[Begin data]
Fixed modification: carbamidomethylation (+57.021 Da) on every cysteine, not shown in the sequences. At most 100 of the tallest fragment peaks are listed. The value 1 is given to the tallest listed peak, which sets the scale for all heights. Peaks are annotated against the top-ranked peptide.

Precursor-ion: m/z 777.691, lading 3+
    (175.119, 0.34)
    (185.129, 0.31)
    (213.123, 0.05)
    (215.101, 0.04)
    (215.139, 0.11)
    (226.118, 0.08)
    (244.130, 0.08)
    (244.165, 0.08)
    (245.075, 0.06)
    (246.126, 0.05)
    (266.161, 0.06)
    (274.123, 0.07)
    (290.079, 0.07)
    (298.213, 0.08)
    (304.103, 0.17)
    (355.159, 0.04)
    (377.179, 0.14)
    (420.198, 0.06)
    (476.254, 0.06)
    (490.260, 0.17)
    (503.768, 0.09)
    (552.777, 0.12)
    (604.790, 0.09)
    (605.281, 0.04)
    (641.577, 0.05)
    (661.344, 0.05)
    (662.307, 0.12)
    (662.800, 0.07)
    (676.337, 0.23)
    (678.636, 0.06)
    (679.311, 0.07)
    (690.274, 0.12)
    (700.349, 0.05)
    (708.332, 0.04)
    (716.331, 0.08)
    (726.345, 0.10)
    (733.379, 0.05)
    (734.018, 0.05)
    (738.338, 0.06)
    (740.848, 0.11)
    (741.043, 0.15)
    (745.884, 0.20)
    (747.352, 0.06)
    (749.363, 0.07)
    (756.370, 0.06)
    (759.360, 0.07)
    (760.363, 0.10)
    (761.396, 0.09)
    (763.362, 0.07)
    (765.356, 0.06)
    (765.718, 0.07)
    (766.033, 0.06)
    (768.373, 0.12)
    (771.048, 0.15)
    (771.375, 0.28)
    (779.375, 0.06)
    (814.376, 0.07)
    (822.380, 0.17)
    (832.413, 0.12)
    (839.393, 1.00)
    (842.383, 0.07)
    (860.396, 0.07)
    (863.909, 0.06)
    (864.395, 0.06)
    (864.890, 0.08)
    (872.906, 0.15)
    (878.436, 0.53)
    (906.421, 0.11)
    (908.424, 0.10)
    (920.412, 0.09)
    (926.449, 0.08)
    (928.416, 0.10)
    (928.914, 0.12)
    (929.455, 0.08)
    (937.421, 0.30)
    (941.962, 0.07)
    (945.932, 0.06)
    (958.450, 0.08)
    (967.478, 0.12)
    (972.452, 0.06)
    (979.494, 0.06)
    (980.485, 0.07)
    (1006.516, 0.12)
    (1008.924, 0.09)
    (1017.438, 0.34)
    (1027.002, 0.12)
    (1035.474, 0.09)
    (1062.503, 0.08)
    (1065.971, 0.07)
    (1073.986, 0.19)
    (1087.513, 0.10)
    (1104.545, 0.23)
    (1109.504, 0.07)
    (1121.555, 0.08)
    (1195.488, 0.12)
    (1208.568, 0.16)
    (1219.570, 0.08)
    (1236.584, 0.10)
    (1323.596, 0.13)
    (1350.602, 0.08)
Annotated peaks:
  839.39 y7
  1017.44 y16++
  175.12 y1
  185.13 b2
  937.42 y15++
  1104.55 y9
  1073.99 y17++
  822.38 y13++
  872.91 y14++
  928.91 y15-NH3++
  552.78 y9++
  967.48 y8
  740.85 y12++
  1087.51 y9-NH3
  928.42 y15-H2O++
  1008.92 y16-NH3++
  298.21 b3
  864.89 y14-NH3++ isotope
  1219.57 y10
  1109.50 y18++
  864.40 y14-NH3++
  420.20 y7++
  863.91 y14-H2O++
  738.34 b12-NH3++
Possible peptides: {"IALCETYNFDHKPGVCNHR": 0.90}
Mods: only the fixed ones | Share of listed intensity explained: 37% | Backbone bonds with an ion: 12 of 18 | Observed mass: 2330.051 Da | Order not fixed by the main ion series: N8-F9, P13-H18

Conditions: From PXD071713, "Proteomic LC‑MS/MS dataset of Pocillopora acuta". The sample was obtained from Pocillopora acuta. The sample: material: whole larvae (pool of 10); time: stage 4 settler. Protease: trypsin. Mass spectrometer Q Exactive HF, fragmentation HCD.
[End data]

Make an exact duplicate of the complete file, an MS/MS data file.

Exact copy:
Fixed modification: carbamidomethylation (+57.021 Da) on every cysteine, not shown in the sequences. At most 100 of the tallest fragment peaks are listed. The value 1 is given to the tallest listed peak, which sets the scale for all heights. Peaks are annotated against the top-ranked peptide.

Precursor-ion: m/z 777.691, lading 3+
    (175.119, 0.34)
    (185.129, 0.31)
    (213.123, 0.05)
    (215.101, 0.04)
    (215.139, 0.11)
    (226.118, 0.08)
    (244.130, 0.08)
    (244.165, 0.08)
    (245.075, 0.06)
    (246.126, 0.05)
    (266.161, 0.06)
    (274.123, 0.07)
    (290.079, 0.07)
    (298.213, 0.08)
    (304.103, 0.17)
    (355.159, 0.04)
    (377.179, 0.14)
    (420.198, 0.06)
    (476.254, 0.06)
    (490.260, 0.17)
    (503.768, 0.09)
    (552.777, 0.12)
    (604.790, 0.09)
    (605.281, 0.04)
    (641.577, 0.05)
    (661.344, 0.05)
    (662.307, 0.12)
    (662.800, 0.07)
    (676.337, 0.23)
    (678.636, 0.06)
    (679.311, 0.07)
    (690.274, 0.12)
    (700.349, 0.05)
    (708.332, 0.04)
    (716.331, 0.08)
    (726.345, 0.10)
    (733.379, 0.05)
    (734.018, 0.05)
    (738.338, 0.06)
    (740.848, 0.11)
    (741.043, 0.15)
    (745.884, 0.20)
    (747.352, 0.06)
    (749.363, 0.07)
    (756.370, 0.06)
    (759.360, 0.07)
    (760.363, 0.10)
    (761.396, 0.09)
    (763.362, 0.07)
    (765.356, 0.06)
    (765.718, 0.07)
    (766.033, 0.06)
    (768.373, 0.12)
    (771.048, 0.15)
    (771.375, 0.28)
    (779.375, 0.06)
    (814.376, 0.07)
    (822.380, 0.17)
    (832.413, 0.12)
    (839.393, 1.00)
    (842.383, 0.07)
    (860.396, 0.07)
    (863.909, 0.06)
    (864.395, 0.06)
    (864.890, 0.08)
    (872.906, 0.15)
    (878.436, 0.53)
    (906.421, 0.11)
    (908.424, 0.10)
    (920.412, 0.09)
    (926.449, 0.08)
    (928.416, 0.10)
    (928.914, 0.12)
    (929.455, 0.08)
    (937.421, 0.30)
    (941.962, 0.07)
    (945.932, 0.06)
    (958.450, 0.08)
    (967.478, 0.12)
    (972.452, 0.06)
    (979.494, 0.06)
    (980.485, 0.07)
    (1006.516, 0.12)
    (1008.924, 0.09)
    (1017.438, 0.34)
    (1027.002, 0.12)
    (1035.474, 0.09)
    (1062.503, 0.08)
    (1065.971, 0.07)
    (1073.986, 0.19)
    (1087.513, 0.10)
    (1104.545, 0.23)
    (1109.504, 0.07)
    (1121.555, 0.08)
    (1195.488, 0.12)
    (1208.568, 0.16)
    (1219.570, 0.08)
    (1236.584, 0.10)
    (1323.596, 0.13)
    (1350.602, 0.08)
Annotated peaks:
  839.39 y7
  1017.44 y16++
  175.12 y1
  185.13 b2
  937.42 y15++
  1104.55 y9
  1073.99 y17++
  822.38 y13++
  872.91 y14++
  928.91 y15-NH3++
  552.78 y9++
  967.48 y8
  740.85 y12++
  1087.51 y9-NH3
  928.42 y15-H2O++
  1008.92 y16-NH3++
  298.21 b3
  864.89 y14-NH3++ isotope
  1219.57 y10
  1109.50 y18++
  864.40 y14-NH3++
  420.20 y7++
  863.91 y14-H2O++
  738.34 b12-NH3++
Possible peptides: {"IALCETYNFDHKPGVCNHR": 0.90}
Mods: only the fixed ones | Share of listed intensity explained: 37% | Backbone bonds with an ion: 12 of 18 | Observed mass: 2330.051 Da | Order not fixed by the main ion series: N8-F9, P13-H18

Conditions: From PXD071713, "Proteomic LC‑MS/MS dataset of Pocillopora acuta". The sample was obtained from Pocillopora acuta. The sample: material: whole larvae (pool of 10); time: stage 4 settler. Protease: trypsin. Mass spectrometer Q Exactive HF, fragmentation HCD.